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Index funds vs ETFs – what investors need to know?

We look at some of the key differences between index funds and exchange traded funds (ETFs).

Important notes

This article isn’t personal advice. If you’re not sure whether an investment is right for you please seek advice. If you choose to invest the value of your investment will rise and fall, so you could get back less than you put in.

Passive investing continues to become more popular, and the number of funds available to investors has exploded. While passive investments might seem quite similar, they can be very different.

To help shine some light on passive investing, we’ve highlighted some differences between index funds and ETFs.

This article isn’t personal advice. If you’re not sure if an investment is right for you, ask for financial advice. Investments rise and fall in value, so you could get back less than you invest.

What exactly are index funds and ETFs?

Both are typically passive investments that let investors access stock markets by tracking an underlying index, like the FTSE 100. However, there are nuances that separate them.

When you buy or sell an index fund, the price is based on the total value of all securities held within the fund, also known as the net asset value (NAV). Index funds only value and trade once a day, usually at midday. Unlike ETFs, investors won’t know exactly what price they’re buying or selling for until after the trade’s taken place.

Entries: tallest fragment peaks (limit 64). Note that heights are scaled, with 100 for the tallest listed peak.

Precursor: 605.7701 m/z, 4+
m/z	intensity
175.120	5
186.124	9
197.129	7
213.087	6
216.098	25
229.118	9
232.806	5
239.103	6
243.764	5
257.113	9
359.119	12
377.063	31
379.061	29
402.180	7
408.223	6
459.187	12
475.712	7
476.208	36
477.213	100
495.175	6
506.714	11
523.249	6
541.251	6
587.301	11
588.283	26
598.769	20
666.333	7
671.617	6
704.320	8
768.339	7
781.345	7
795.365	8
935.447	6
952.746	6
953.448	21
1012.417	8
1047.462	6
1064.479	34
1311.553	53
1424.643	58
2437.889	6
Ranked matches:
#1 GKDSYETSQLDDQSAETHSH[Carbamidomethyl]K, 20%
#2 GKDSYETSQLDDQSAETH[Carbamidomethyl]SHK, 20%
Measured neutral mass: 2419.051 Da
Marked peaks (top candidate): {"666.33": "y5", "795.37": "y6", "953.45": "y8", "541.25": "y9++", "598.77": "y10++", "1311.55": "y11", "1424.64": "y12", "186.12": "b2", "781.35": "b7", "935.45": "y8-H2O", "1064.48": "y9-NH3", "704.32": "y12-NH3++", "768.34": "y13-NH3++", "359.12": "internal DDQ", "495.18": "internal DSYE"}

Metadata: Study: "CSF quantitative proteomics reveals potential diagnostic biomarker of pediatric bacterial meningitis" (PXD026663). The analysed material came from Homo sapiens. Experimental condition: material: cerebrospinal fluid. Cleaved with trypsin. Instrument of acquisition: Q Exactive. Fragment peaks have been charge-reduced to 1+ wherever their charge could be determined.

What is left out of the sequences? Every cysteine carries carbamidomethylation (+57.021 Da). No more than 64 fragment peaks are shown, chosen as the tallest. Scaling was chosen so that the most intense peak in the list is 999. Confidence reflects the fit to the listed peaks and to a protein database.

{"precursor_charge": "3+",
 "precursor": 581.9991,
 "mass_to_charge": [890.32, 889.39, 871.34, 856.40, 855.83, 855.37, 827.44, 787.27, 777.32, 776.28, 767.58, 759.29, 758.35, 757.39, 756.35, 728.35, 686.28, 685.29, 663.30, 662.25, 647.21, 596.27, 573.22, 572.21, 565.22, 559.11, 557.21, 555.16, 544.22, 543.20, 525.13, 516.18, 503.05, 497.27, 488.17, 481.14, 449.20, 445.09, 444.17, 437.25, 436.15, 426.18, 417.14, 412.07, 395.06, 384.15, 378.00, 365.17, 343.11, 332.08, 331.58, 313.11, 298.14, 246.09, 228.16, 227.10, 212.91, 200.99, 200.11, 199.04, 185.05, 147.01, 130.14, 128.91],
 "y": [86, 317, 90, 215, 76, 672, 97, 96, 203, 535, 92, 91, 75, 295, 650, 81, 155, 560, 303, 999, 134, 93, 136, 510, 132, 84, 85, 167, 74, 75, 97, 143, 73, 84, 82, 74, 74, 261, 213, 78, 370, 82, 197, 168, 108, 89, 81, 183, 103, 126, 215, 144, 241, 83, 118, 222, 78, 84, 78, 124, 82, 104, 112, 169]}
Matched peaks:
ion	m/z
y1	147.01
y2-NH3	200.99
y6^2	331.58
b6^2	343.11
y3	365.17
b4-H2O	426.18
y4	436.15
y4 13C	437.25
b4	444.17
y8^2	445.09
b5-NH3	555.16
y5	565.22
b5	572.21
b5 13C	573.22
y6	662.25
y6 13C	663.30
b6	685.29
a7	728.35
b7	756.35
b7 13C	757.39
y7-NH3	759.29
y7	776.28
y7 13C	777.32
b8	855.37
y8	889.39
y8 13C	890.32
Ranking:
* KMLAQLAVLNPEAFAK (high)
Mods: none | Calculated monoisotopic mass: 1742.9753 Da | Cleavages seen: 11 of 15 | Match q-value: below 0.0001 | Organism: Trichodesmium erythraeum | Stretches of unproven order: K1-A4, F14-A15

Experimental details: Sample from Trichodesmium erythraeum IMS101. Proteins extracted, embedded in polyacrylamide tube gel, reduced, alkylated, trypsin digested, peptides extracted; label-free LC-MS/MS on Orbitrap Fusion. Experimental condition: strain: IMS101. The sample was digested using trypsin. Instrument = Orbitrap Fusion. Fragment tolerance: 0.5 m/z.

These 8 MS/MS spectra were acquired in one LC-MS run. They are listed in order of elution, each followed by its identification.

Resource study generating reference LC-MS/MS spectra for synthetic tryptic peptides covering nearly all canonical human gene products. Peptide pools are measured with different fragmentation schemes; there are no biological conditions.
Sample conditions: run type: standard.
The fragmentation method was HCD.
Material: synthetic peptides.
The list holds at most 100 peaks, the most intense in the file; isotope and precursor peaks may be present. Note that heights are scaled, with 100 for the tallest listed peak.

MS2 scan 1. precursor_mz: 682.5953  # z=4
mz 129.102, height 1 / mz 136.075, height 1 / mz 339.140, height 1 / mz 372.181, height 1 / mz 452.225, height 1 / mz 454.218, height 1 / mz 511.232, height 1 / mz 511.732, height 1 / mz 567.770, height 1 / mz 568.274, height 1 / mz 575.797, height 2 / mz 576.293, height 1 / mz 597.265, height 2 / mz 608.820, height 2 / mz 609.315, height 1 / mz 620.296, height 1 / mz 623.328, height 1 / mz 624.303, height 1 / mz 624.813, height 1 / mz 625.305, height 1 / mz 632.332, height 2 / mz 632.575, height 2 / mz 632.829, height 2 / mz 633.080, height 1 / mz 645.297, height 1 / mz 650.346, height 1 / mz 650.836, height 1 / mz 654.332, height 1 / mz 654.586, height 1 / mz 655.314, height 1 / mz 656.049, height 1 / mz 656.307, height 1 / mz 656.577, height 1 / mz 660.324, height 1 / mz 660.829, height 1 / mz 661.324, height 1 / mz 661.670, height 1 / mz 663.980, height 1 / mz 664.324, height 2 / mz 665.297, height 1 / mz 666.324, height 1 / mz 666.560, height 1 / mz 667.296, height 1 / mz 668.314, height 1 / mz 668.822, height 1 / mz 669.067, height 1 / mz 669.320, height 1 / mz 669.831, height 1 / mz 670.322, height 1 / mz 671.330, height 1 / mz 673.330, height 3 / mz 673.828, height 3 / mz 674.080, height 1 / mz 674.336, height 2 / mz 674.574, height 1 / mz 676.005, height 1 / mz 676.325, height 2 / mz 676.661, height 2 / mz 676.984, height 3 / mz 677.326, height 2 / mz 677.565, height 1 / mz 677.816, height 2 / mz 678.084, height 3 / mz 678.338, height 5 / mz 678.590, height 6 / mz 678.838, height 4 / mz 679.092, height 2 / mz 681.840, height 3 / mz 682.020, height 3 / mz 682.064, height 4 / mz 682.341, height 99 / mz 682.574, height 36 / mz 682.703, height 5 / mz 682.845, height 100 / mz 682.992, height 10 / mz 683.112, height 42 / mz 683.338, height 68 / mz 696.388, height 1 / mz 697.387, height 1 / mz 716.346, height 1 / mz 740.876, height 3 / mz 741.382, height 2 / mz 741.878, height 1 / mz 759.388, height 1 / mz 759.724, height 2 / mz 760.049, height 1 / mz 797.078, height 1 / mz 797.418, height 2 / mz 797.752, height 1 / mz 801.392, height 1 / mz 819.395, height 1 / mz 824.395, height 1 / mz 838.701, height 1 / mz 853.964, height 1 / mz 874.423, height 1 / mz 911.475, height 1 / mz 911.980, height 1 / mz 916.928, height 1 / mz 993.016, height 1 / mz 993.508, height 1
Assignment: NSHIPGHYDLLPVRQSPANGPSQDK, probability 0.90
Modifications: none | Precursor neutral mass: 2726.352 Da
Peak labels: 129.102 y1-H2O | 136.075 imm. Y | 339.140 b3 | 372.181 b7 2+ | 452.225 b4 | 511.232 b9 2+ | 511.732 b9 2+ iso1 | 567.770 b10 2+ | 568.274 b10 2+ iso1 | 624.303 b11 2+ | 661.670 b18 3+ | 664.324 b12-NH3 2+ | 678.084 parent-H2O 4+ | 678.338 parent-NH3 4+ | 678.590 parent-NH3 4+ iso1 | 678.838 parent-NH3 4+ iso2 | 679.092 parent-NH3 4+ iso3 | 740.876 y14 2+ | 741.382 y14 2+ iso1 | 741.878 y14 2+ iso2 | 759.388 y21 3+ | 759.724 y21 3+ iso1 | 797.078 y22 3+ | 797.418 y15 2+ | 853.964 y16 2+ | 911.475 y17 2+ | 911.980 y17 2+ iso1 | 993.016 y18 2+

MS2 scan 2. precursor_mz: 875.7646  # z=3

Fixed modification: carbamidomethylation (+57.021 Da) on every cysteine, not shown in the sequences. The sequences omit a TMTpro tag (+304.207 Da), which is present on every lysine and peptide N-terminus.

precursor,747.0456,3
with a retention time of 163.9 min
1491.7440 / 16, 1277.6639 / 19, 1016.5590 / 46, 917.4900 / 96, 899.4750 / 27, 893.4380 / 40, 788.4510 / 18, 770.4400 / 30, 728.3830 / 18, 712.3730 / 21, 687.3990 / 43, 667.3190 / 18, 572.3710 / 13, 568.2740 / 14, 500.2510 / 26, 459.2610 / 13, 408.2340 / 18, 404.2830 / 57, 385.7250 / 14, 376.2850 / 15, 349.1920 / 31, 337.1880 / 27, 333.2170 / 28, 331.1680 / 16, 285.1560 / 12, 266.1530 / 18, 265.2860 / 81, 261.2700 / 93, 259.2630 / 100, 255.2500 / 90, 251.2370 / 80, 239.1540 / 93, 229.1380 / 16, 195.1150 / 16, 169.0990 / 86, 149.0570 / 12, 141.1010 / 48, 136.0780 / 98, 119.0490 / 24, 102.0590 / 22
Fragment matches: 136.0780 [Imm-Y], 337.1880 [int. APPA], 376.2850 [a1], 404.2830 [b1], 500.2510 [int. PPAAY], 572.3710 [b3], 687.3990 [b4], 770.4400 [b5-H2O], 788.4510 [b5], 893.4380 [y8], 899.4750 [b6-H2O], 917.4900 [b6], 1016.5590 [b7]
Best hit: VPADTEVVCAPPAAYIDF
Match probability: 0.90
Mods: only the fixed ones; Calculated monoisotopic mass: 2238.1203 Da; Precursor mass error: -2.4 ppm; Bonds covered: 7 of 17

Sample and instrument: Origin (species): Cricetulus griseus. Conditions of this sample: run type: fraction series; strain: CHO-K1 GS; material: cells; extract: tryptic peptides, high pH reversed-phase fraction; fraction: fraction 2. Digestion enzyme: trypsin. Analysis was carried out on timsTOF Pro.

ETFs on the other hand are funds traded on a stock exchange, like shares, and are a type of Exchange Traded Product. They can still track an underlying index, but the price of ETFs will fluctuate through the trading day. While being able to trade ETFs throughout the day makes them more flexible, it’s never a good idea to try time the market – that’s something even the experts tend to avoid.

Index funds are typically single priced, meaning the buy and sell price is the same. Whereas ETFs have different buy and sell prices, known as the offer and bid. The difference between the buy and sell price is called the bid/offer spread. A small bid/offer spread means investors are getting a market price close to the NAV. These spreads are managed by market makers, a designated broker-dealer company that tracks an ETF’s NAV throughout the day.

There can be occasions where an ETF’s market price might not match the NAV. If the ETF’s market price is above the NAV, it’s trading at a ‘premium’. If it’s below, it’s at ‘discount’. This doesn’t happen with index funds. These price discrepancies can occur when:

  • Markets are fluctuating more dramatically (e.g. at market open or close)
  • The underlying holdings trade infrequently (e.g. bonds or emerging market shares)
  • The underlying holdings trade at different hours than the stock exchange

How easy are they to trade?